A Boy Today, a Man Tomorrow

Boy Today, Man Tomorrow

A Boy Today, a Man Tomorrow
Hayes
1959

Submitter: I found this 1959 puberty manual when cleaning out an old closet at a public library in North Carolina I worked at a couple summers ago. It had long been weeded–I brought it home to read aloud to my 12-year-old, who was sufficiently horrified!

Holly: What were they saving it in the closet for?? It warms my heart to know it got a second life through your tween.

woman doctor talks about life

Doctor’s Orders

A Woman Doctor Looks at Love and Life
Hilliard
1957

This book is awesome. I hadn’t heard of Marion Hilliard, until I was taking a close look at this book. For 1957, this book is amazing. As an obstetrician, she developed the simple PAP test, educated women on sexual health, delivered babies, and advocated for women on a national and international level. This book is a compilation of the many articles she wrote for Chatelaine. Although medical information is always suspect (especially after 60 years), this might have a place in some libraries because of the author.

sex is not a four letter word

Let’s talk about sex, baby

Sex Is Not A Four-Letter Word!
Miller
1994

This isn’t too bad for the time. This book is surprising as well, since this is the first one I have had on this site that is Christian (Catholic) based and NOT terrifyingly homophobic. The author actually pushes parents to love their child unconditionally, even if they are uncomfortable.

However, all books that are about sexual health issues are automatic weeds when they are over 20 years old. I would also say this is particularly important when coming from a religious perspective. Cultural influences on young people need to be addressed in books about sexual health. It’s a weeder, but I have hope when a Christian parenting book talks about unconditional love from parents and acceptance of those who are different.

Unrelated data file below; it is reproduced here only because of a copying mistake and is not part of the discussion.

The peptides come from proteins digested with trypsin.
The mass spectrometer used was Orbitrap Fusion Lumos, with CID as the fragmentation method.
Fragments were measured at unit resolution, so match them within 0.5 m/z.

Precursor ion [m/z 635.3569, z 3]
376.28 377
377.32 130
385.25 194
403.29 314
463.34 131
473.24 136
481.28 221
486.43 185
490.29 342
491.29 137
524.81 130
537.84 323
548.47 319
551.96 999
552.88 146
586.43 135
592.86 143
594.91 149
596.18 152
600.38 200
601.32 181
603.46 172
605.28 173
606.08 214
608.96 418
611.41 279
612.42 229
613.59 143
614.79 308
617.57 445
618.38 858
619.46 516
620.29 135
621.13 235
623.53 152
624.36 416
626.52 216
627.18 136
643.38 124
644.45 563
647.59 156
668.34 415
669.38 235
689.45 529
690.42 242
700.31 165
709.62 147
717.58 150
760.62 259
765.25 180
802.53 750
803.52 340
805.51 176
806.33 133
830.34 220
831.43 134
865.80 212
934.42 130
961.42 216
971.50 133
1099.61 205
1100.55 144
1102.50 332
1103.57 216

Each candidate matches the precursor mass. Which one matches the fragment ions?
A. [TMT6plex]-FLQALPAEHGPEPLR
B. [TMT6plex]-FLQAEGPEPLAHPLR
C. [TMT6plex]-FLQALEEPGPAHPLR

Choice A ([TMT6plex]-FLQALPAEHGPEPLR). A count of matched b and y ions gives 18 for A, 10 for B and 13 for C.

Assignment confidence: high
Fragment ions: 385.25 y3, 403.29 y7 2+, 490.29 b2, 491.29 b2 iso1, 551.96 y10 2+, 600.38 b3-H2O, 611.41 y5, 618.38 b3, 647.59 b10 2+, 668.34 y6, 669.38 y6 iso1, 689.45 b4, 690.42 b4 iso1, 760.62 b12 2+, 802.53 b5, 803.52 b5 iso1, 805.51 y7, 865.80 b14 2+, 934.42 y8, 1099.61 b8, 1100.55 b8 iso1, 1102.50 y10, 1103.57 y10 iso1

How to tell your children about sex

Talking Sex to the Kids

How to tell your children about sex
Narramore
1958

In another throwback to the 50s, we have a book about talking to your kids about sex, aimed at Christian parents. It’s not the worst I’ve seen, but is seriously dated. The general advice is pretty sound: answer questions as they come up and don’t get fearful or defensive. This is probably pretty good advice for any question kids have.

Naturally, there is emphasis in staying within strict guidelines of acceptable behavior. Modesty, particularly for the girls, should be emphasized early and often. I can’t imagine too many modern parents getting upset at kids for pretty normal stuff like shedding clothes, discussion of genitalia, and toilet habits. If this guy ever showed up at my story time, he would see the occasional disrobing, kids showing me “big kid underwear,” and lots of unladylike behavior. No big deal. It’s what toddlers and preschoolers do.